Despite the reference to $17,955 as the amount "owe[d]," plaintiff's supporting documents asserted that defendant owed the City "the recapture amount of" $110,811 "in the event of a sale at this time." That amount constituted ninety-five percent of the $54,538 difference between the "Fair Market Value as [of] August 9, 2001" ($196,500), less the "Maximum Allowable Resale Price" ($141,962), or $51,811, plus the "face value of [the] mortgage," $59,000.
The papers also assert that defendant had purchased other properties in violation of the parties' contract,*fn3 and that the discharge "was executed in error by the Jersey City Development Corporation" "during the transition between former Mayors Bret Schundler and Glenn D. Cunningham." In support of plaintiff's motion for summary judgment, the Acting Director of the JCDC certified "that the JCDC erred in discharging the Second Repayment Mortgage, as the plain language of the Second Repayment Mortgage provides for a discharge only at the first non-exempt sale of the... Bergen Avenue Unit." She further asserted, without supporting facts, "that an error was made by a staff member who may have requested that a discharge be prepared in anticipation of forwarding the documents to the JCDC's then attorney causing confusion and [the] discharge of a mortgage that could not be discharged by either law or by facts."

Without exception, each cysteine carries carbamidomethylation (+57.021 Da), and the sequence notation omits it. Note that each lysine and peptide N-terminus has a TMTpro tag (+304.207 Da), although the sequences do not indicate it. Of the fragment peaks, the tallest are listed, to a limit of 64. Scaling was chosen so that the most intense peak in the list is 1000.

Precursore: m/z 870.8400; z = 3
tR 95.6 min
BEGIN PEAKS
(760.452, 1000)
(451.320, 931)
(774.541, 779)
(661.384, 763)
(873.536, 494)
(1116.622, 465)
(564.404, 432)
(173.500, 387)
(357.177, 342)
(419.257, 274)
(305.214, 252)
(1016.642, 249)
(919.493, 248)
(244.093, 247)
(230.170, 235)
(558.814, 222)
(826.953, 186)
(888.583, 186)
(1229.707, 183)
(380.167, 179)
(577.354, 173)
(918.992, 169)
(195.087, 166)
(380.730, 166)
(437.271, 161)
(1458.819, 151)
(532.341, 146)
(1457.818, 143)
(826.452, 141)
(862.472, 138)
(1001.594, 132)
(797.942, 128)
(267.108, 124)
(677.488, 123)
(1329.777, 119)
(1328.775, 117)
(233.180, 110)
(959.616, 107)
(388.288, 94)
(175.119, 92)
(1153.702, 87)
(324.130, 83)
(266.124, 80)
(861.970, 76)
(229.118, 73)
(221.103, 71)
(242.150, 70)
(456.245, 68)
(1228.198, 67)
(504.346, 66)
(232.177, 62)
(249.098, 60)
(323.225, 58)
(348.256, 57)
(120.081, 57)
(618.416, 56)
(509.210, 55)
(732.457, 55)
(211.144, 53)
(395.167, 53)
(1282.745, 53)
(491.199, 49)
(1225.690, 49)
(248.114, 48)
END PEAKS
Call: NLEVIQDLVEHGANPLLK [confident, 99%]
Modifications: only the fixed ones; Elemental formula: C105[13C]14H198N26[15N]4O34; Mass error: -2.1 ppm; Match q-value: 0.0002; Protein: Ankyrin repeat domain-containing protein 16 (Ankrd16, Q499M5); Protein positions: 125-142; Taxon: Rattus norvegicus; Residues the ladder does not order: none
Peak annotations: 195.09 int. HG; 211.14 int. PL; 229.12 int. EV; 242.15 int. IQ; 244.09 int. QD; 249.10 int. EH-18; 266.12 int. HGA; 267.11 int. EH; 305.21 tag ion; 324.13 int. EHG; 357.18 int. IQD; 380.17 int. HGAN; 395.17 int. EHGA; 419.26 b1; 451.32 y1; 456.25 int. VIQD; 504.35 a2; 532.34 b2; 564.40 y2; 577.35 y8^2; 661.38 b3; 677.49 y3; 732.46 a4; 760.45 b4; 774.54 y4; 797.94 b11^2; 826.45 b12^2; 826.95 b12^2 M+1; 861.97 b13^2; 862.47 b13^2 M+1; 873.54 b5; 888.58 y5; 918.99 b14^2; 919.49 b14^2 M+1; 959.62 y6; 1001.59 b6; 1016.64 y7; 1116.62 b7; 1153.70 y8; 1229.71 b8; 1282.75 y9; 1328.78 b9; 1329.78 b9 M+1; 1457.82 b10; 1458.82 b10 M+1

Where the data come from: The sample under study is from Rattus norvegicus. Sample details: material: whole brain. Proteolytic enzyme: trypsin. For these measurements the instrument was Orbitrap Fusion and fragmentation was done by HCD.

At the argument on the City's motion for summary judgment and defendant's cross-motion to dismiss the complaint, the City emphasized that "this mortgage was not paid," the City "hasn't been paid at all," "not even a penny" of the $59,000 mortgage.
On February 3, 2009, the JCDC adopted a resolution giving the City the authority, "by way of ratification," "to prosecute, litigate, defend, settle and take all other actions" in this case through the City's Law Department. The resolution was adopted while plaintiff's motion for summary judgment and defendant's cross-motion for dismissal were pending. The court endorsed the order of dismissal to the effect that it "found JC lacked standing to make this complaint."*fn4 Plaintiff's motions for summary judgment and transfer to the Chancery Division were denied.
While the order of dismissal referred only to the issue of standing, the motion judge's oral opinion emphasized that plaintiff offered no evidence of what led to the discharge nor evidence of a "mutual mistake,"*fn5 that its case was "speculative," and that "this mortgage was legally discharged of record and the defendant properly relied upon this discharge of mortgage." It found plaintiff's certifications regarding a "mistake" and "error" to have been executed by people who were not associated with the City or JCDC at the time of discharge, and had no probative value. As to standing, the judge found the JCDC to be an "autonomous body."
The parties suggest the judge also dismissed the complaint because the first mortgagee, as an indispensable party, was not joined in the proceedings. That is based only on the judge's statement: